You Have To Be Hungry – Part I of III

By: Misti Burmeister
“If you would thoroughly know anything, teach it to others.”
Tryon Edwards (1809 – 1894)

In my travels to Greece this October, I had the privilege of dining with the parents of one of my clients. These two wonderful people, Ted and Zoe Couloumbis, are not only well educated and very active in contributing to their community, both politically and locally, they are also incredibly wise.

While eating a delicious dinner at a restaurant with a clear view of the Acropolis in the background, Ted looked me in the eye and said “you have to be hungry.” I correctly assumed that he meant for me to be successful in business I have to be hungry. In the moment, I really understood and agreed with his ideas related to my success in business. Starting my business with $37 in my bank account three years ago, I felt like I really understood what he was saying.

Early the next morning, as I was staring at the Acropolis drinking my morning tea, it occurred to me that regardless of circumstance, people must be hungry to reach their goals. Organizations, seasoned professionals and young professionals all have goals.

This newsletter will focus on organizations; followed in December addressing seasoned professionals; and will conclude in January focused on young professionals.

If your goal as an organization is to attract, develop, inspire, and cultivate talent, you must be hungry enough to take the necessary steps to create an environment where they can thrive. Retention is the result. If you always do what you’ve always done, you’ll always get what you’ve always gotten. It’s that simple.

An organization hungry to retain talent goes out of its way to learn what’s working well, what’s not working well, and make changes to adjust for the change in the workforce. Organizations hungry to retain talent must have employees at all levels actively involved in the cultivation of leaders. The result: increased retention.

So many times I have worked with companies who say they want to attract great talent and retain them. The leaders say they are willing to do what’s necessary to create this very important change in order to hold onto talent. Yet, few leaders are truly willing to commit themselves to this goal. If the leaders are unwilling to challenge their own assumptions and create new systems to support their professionals, the organization is not yet hungry enough.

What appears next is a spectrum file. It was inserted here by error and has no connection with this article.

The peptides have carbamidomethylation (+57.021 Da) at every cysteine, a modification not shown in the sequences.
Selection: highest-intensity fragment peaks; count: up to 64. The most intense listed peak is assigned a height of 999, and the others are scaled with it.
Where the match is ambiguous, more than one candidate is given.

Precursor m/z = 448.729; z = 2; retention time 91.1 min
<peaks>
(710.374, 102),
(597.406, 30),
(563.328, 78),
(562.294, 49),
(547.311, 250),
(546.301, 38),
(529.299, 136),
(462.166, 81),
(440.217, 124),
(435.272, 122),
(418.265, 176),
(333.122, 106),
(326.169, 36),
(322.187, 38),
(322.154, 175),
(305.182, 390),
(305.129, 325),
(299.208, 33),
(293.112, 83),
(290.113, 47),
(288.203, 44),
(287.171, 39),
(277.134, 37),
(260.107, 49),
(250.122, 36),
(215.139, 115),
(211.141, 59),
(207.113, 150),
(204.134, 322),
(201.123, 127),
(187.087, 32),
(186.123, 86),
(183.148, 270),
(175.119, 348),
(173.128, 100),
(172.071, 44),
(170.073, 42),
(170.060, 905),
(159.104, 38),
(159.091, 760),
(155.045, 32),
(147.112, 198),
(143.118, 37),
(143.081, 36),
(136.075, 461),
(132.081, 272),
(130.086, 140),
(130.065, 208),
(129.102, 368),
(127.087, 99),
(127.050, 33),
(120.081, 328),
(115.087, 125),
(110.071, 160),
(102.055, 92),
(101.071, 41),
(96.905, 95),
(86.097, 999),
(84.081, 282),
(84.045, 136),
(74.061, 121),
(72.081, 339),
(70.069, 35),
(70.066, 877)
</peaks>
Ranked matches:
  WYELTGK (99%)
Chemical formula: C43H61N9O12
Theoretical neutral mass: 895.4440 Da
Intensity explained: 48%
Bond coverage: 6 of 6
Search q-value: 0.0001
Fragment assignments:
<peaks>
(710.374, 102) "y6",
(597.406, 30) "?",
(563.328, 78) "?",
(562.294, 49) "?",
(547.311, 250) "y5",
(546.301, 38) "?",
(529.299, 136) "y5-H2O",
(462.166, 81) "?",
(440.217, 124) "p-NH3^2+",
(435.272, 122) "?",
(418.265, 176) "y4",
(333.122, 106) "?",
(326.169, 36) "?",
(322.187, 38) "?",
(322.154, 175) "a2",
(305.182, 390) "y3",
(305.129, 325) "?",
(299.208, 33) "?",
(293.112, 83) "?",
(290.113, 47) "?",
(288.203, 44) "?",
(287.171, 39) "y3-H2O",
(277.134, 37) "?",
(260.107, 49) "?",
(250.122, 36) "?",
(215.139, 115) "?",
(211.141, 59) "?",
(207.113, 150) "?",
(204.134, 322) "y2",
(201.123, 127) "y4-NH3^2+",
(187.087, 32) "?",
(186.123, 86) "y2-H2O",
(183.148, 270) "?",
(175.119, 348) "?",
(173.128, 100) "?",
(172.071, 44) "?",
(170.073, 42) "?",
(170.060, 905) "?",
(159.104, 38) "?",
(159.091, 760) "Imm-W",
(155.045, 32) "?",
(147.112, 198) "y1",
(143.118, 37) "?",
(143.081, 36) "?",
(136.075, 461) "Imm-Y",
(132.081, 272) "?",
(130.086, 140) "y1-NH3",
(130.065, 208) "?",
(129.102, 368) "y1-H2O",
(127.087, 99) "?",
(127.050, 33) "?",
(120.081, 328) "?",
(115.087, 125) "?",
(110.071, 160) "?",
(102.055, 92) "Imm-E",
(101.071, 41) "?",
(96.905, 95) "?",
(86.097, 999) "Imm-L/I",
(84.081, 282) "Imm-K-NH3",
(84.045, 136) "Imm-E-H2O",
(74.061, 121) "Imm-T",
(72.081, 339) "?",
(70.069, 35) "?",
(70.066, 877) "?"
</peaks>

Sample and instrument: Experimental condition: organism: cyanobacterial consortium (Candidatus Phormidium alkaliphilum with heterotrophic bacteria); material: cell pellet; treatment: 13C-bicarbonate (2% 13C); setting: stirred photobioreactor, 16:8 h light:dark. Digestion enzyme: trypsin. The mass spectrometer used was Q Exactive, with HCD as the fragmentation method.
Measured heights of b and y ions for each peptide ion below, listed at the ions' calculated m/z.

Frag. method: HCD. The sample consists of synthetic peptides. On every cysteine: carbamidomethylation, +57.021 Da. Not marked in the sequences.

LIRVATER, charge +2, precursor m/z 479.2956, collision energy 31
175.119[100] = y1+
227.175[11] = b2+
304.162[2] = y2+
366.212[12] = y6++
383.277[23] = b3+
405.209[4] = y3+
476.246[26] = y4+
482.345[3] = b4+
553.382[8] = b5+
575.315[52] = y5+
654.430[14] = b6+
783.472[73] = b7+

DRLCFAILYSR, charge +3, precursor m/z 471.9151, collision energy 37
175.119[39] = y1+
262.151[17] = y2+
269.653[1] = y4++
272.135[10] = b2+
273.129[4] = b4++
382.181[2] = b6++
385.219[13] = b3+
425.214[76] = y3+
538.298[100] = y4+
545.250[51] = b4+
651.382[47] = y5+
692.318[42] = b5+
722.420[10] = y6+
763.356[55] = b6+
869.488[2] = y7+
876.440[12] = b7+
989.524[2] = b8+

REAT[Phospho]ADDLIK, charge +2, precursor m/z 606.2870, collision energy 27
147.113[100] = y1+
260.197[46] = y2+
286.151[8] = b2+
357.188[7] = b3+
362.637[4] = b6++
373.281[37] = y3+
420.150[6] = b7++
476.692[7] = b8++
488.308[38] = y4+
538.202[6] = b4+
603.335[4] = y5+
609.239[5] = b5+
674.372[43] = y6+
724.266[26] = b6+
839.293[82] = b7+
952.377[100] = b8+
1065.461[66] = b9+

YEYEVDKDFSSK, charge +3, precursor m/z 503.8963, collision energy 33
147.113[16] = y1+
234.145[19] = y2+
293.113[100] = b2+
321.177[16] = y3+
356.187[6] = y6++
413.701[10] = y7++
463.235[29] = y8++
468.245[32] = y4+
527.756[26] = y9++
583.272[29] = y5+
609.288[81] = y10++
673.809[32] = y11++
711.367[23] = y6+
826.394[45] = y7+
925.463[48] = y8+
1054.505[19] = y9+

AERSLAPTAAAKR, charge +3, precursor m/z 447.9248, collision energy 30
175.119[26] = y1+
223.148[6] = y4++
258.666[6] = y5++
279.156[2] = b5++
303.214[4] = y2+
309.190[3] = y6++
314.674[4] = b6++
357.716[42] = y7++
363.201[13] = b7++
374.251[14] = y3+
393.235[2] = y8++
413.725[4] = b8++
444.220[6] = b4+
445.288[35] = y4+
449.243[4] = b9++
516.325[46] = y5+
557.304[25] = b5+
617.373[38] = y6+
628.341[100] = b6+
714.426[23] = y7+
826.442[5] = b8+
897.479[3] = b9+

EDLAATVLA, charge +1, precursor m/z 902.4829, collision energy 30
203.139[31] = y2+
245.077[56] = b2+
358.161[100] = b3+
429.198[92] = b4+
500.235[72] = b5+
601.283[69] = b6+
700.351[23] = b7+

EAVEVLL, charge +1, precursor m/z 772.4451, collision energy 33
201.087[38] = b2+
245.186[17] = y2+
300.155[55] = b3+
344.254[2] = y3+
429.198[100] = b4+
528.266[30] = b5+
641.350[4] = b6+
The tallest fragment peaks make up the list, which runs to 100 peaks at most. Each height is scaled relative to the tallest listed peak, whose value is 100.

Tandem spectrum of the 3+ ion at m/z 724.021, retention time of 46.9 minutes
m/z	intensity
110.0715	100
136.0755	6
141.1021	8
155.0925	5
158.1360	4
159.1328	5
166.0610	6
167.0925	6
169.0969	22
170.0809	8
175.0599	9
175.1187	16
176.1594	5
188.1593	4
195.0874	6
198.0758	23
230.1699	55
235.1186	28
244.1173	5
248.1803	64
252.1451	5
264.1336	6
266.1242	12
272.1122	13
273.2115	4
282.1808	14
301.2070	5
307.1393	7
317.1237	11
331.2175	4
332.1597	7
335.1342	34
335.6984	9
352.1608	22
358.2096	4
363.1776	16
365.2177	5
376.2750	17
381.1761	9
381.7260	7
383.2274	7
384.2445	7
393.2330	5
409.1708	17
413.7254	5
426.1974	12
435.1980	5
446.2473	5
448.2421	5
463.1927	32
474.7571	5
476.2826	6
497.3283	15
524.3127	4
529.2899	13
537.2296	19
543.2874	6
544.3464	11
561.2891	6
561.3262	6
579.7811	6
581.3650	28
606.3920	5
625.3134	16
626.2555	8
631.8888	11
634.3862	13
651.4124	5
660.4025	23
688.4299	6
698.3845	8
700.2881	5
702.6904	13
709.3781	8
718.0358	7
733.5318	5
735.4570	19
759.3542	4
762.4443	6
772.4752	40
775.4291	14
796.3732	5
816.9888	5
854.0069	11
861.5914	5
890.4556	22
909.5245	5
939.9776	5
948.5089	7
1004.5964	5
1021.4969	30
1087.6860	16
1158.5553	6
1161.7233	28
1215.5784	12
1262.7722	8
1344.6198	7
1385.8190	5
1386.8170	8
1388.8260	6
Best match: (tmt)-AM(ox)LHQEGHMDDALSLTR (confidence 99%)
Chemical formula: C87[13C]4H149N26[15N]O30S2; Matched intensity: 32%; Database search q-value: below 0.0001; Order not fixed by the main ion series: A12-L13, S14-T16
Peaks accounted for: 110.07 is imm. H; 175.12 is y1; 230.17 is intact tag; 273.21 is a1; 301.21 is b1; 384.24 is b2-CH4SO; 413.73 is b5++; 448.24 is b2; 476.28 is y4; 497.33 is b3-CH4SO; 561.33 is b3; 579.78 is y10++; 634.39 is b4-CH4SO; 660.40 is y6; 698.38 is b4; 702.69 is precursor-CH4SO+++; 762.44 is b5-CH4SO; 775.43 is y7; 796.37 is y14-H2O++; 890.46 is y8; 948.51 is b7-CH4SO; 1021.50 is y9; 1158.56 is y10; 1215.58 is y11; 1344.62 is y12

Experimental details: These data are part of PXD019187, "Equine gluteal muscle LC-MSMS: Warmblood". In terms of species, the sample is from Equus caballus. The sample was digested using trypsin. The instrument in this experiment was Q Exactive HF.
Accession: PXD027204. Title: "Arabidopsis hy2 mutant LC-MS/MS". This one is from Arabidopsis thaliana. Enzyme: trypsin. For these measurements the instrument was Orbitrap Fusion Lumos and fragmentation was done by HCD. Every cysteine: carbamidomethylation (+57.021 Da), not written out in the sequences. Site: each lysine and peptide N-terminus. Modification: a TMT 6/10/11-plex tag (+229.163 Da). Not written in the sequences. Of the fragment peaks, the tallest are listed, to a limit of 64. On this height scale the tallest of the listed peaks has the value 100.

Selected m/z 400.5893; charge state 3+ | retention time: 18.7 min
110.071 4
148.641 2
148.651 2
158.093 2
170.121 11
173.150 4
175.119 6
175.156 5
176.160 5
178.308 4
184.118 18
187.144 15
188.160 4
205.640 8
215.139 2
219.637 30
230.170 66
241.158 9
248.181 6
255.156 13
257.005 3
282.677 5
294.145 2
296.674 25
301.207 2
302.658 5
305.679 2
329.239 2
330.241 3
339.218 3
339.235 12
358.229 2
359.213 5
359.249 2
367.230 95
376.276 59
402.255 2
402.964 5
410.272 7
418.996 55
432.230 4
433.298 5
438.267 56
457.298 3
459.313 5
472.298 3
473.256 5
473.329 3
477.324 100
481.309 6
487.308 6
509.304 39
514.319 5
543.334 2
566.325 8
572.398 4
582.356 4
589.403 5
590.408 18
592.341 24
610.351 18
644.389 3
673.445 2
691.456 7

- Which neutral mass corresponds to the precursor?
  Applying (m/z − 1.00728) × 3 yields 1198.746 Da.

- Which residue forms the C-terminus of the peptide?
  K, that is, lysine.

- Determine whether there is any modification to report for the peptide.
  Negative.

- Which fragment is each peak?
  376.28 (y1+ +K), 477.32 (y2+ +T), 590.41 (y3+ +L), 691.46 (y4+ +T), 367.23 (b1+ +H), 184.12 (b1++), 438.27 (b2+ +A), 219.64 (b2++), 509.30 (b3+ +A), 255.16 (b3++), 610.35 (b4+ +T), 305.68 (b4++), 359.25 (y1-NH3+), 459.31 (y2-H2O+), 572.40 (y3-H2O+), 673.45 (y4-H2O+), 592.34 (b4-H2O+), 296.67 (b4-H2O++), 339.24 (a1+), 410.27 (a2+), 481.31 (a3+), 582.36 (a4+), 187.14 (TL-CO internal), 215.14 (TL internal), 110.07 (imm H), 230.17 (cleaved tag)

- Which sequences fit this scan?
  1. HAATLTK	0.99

Census data shows that as Baby Boomers continue to move into retirement, there is only one young professional to fill the shoes of two seasoned professionals. As this continues, companies are getting hungry. Smart companies are no longer saying, “That’s not the way we do it;” instead, they are asking, “What changes will make a positive difference?” And, most importantly, they are taking necessary steps.

One great example of this is Google, which has managed to put itself in the envious position of spending little to no money attracting talent, but rather spends a great deal more money on developing talent, which, in turn, retains that talent. Google gets over 1000 resumes per day, while Google’s professionals rave about how great it is to work for the company.
Is your organization hungry to attract and retain great talent? Here are three great tips for how to get the process started:

  • Provide clear career paths and a mentoring program.
  • Provide opportunities for your employees to develop their skills. It’s a win/win!
  • Be flexible in terms of when work gets done. If your employees work better and faster between 10pm and 2am (and it’s possible to allow them to do so), why not get the best out of them? Focus on the mission, set a timeframe for completion and let your employees take care of the rest.
  • Bonus: create a fun environment!

Signature
Misti Burmeister, Founder/CEO, Inspirion Inc
www.inspirioninc.com

© Inspirion, Inc. 2006. Copying and distribution of this article without modification is permitted in any medium without royalty, provided that the copyright notice and this notice are preserved.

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